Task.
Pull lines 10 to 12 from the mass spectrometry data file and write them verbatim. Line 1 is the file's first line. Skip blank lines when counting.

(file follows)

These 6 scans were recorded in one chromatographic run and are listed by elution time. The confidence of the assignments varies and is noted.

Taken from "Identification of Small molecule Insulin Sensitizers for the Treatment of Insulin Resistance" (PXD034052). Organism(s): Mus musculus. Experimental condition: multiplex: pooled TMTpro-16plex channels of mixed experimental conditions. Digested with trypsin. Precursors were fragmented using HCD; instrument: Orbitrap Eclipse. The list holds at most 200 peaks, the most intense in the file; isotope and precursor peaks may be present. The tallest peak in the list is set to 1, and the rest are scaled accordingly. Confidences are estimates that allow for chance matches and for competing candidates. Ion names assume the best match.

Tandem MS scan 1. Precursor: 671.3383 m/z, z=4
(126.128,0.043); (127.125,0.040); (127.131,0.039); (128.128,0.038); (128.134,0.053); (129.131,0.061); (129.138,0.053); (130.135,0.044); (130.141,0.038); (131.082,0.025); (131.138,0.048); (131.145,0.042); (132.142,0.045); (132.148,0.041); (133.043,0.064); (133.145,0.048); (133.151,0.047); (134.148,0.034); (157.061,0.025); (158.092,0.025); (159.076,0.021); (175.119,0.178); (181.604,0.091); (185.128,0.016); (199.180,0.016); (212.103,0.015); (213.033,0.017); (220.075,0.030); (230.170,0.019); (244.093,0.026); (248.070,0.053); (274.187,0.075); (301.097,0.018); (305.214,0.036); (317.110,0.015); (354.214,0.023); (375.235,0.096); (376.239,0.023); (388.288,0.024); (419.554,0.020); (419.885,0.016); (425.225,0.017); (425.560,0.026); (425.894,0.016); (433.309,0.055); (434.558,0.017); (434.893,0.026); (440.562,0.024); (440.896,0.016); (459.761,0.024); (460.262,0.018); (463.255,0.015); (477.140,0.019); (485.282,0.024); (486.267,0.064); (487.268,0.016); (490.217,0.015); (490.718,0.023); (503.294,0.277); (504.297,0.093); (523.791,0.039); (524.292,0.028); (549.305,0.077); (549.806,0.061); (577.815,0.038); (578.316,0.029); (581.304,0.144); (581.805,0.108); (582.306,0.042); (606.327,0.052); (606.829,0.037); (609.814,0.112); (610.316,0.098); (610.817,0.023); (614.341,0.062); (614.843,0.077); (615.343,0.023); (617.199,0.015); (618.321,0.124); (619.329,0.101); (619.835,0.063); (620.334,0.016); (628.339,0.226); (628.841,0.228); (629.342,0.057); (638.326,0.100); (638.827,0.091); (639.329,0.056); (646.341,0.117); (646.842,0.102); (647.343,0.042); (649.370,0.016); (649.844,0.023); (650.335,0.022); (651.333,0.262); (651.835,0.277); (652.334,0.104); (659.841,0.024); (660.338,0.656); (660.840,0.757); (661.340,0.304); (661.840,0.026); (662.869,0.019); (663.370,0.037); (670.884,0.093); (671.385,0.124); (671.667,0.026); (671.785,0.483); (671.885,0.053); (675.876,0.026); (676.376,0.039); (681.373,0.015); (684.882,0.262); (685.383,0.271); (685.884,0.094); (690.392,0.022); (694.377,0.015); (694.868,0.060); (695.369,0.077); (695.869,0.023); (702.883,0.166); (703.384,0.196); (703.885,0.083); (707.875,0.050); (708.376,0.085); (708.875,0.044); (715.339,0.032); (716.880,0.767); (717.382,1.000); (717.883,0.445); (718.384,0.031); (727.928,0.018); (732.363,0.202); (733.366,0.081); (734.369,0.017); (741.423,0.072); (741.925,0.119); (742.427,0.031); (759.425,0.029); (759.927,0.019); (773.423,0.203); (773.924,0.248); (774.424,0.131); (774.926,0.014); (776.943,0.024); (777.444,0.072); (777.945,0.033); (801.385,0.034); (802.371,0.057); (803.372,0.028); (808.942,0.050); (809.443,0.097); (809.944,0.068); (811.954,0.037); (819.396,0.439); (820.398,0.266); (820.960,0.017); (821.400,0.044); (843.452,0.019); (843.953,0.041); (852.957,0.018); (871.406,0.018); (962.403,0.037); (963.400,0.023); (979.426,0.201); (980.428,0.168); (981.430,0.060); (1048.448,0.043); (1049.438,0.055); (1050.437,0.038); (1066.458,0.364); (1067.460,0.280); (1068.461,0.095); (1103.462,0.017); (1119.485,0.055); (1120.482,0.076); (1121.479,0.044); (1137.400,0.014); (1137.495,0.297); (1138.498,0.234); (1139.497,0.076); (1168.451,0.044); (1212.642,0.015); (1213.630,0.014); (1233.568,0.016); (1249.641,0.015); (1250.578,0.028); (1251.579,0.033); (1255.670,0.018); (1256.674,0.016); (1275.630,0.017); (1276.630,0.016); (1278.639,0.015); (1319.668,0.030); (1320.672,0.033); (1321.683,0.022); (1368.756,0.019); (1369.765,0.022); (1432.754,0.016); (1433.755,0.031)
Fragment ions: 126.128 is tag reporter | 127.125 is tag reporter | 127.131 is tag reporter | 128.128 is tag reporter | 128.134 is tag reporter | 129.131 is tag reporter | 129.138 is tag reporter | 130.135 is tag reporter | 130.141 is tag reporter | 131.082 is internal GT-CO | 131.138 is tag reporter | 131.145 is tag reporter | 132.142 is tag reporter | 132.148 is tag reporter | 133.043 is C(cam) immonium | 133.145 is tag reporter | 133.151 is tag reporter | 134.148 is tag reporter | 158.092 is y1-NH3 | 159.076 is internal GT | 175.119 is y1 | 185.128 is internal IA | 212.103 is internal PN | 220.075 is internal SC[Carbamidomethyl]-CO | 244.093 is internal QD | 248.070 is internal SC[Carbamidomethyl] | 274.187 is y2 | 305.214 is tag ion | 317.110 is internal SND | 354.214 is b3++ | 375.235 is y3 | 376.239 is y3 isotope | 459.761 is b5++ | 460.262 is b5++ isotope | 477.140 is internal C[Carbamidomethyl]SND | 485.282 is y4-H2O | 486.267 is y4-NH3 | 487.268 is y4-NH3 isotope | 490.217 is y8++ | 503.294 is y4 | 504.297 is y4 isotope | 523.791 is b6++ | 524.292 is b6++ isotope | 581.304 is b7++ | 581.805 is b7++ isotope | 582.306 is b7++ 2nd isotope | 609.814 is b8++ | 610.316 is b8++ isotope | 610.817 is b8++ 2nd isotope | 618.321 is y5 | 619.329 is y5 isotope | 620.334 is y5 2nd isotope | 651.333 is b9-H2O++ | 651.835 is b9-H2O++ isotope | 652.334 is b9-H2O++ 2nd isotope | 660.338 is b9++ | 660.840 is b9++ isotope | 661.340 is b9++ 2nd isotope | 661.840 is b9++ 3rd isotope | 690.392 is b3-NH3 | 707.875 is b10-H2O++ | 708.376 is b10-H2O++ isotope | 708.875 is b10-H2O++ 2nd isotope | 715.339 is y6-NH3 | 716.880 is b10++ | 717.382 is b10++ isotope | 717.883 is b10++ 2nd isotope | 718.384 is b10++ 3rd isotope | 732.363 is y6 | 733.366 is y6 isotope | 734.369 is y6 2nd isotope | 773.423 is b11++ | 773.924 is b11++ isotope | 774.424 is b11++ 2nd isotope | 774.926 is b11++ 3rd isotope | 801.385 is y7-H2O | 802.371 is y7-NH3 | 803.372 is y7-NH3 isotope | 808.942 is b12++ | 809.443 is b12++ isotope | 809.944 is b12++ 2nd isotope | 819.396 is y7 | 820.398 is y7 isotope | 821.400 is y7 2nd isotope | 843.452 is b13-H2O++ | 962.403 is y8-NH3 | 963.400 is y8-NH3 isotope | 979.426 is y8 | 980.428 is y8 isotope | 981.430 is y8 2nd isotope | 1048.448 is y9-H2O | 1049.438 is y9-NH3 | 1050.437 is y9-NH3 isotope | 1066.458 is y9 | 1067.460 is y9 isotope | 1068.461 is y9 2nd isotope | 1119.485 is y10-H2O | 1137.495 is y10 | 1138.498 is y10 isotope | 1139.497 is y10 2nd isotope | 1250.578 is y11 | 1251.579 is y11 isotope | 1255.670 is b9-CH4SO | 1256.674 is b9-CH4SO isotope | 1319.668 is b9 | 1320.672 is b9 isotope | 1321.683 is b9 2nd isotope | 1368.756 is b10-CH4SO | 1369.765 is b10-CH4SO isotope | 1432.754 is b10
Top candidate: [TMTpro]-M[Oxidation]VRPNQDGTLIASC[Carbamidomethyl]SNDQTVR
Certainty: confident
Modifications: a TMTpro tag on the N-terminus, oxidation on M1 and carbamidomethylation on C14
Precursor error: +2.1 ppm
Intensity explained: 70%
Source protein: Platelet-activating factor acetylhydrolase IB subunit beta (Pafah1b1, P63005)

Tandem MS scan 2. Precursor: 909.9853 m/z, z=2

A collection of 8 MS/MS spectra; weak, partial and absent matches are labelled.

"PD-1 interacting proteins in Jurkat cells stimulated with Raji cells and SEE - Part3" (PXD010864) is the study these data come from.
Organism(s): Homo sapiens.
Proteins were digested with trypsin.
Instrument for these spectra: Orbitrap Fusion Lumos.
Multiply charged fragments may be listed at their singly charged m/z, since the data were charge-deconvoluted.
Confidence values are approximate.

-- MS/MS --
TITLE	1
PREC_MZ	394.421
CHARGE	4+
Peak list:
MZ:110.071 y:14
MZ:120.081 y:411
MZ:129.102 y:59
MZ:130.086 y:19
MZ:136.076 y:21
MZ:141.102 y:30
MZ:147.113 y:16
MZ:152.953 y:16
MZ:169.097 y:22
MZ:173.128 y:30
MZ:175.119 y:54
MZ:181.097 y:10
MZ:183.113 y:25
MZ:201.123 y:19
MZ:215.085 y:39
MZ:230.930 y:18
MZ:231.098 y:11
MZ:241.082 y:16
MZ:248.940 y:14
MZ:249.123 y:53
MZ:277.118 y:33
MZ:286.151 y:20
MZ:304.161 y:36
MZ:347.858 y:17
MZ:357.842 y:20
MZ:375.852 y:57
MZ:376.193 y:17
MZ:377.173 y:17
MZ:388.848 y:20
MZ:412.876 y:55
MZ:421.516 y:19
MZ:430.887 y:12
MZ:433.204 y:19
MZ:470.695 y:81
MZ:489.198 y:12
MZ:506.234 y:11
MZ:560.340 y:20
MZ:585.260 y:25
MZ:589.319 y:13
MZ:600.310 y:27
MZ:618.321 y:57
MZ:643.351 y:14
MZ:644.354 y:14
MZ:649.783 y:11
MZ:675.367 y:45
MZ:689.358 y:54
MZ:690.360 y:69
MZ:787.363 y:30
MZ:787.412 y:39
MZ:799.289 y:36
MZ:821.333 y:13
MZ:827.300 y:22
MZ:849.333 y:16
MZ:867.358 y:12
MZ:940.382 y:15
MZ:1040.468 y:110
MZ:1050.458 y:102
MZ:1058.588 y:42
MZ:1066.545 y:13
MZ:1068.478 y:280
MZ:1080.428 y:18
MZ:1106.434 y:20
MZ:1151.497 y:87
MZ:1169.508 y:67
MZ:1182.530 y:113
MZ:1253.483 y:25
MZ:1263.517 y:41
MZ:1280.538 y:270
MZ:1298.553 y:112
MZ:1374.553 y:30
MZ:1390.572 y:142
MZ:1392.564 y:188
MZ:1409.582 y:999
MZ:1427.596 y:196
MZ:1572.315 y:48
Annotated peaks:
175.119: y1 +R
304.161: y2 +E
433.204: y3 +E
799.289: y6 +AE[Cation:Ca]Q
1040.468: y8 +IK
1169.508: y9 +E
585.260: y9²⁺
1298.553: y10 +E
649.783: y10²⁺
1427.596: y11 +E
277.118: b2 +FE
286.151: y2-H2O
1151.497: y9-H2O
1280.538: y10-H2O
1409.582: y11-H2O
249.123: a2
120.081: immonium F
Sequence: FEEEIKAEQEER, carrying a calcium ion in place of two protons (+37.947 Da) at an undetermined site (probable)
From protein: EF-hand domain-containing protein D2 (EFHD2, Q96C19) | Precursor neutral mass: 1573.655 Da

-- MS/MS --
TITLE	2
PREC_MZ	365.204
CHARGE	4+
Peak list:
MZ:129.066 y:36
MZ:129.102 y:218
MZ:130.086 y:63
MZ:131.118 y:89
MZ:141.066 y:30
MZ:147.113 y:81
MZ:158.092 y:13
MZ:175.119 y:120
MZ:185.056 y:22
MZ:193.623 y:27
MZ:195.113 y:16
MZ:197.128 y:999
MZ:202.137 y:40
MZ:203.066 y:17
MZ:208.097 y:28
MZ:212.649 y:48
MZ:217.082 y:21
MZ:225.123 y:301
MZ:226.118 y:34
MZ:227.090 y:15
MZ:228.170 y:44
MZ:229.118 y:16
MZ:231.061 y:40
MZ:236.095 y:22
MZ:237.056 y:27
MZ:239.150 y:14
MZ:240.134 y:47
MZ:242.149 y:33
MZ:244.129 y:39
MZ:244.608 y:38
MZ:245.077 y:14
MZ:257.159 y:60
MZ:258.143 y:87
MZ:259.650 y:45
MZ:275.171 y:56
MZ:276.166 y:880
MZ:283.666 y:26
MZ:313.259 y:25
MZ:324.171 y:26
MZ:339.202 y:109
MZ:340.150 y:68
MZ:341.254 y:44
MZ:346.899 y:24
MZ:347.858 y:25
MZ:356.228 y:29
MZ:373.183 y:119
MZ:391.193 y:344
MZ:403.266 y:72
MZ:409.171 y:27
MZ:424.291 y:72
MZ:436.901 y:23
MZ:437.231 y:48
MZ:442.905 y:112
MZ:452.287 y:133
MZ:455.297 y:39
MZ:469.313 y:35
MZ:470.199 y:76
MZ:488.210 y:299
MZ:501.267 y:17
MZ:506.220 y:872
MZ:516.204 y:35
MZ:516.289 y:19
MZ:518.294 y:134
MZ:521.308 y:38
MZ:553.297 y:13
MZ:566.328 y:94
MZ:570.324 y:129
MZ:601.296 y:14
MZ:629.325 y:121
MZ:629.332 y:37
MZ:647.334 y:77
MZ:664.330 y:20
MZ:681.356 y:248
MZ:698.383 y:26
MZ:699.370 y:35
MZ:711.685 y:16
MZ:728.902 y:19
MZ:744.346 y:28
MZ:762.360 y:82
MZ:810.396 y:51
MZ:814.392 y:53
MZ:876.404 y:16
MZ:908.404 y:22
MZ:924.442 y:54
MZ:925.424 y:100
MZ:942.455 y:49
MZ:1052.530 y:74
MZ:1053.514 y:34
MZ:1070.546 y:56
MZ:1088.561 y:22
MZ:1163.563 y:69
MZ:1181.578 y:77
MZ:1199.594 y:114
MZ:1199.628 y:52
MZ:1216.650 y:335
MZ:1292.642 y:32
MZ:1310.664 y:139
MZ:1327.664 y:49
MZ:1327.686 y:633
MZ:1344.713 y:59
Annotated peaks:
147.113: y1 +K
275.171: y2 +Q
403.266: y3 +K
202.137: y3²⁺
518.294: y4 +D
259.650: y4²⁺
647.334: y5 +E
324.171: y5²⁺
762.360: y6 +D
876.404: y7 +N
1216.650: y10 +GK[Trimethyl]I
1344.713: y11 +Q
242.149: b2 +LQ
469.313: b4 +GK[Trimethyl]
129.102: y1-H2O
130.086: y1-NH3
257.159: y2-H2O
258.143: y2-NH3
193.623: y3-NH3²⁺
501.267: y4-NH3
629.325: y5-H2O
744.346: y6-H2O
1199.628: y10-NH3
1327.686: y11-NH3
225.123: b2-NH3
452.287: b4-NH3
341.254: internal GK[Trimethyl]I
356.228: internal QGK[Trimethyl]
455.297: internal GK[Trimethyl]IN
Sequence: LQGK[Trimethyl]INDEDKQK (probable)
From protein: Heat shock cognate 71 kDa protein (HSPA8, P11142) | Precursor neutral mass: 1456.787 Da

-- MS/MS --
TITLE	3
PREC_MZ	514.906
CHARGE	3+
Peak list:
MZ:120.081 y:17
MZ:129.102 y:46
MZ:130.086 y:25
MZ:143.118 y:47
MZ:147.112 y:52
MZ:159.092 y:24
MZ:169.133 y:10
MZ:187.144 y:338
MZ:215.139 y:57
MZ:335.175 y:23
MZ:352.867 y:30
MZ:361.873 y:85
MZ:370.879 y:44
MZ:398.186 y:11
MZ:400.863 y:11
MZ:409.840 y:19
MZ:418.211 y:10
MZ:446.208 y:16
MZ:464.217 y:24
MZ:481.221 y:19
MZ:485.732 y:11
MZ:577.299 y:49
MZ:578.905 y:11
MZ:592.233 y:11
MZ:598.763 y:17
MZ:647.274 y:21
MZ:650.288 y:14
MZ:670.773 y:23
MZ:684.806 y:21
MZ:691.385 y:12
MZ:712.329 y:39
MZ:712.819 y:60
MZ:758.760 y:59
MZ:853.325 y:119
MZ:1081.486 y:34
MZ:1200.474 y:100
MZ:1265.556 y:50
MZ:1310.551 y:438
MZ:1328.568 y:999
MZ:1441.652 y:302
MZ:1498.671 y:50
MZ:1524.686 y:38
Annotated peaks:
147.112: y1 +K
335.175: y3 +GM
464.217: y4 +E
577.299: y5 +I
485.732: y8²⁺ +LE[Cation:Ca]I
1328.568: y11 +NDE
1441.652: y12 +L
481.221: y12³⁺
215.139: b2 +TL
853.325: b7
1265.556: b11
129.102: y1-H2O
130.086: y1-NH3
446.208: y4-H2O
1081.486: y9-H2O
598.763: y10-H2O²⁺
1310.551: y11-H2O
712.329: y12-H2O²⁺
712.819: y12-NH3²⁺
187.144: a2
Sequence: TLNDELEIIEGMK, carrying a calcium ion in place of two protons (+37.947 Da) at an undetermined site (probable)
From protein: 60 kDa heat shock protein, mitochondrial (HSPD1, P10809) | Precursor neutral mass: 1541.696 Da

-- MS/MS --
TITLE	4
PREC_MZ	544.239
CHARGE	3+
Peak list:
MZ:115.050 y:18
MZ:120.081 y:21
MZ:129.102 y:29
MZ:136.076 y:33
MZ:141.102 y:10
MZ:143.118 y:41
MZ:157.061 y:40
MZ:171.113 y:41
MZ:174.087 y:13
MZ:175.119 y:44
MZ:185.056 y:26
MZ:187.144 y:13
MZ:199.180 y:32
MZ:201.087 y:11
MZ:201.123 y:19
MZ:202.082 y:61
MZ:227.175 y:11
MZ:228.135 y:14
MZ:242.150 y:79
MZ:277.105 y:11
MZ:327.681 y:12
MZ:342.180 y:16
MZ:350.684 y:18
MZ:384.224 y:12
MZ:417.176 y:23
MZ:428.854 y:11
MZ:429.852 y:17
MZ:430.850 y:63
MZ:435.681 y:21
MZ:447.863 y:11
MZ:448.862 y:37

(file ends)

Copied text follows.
Intensity explained: 70%
Source protein: Platelet-activating factor acetylhydrolase IB subunit beta (Pafah1b1, P63005)

Tandem MS scan 2. Precursor: 909.9853 m/z, z=2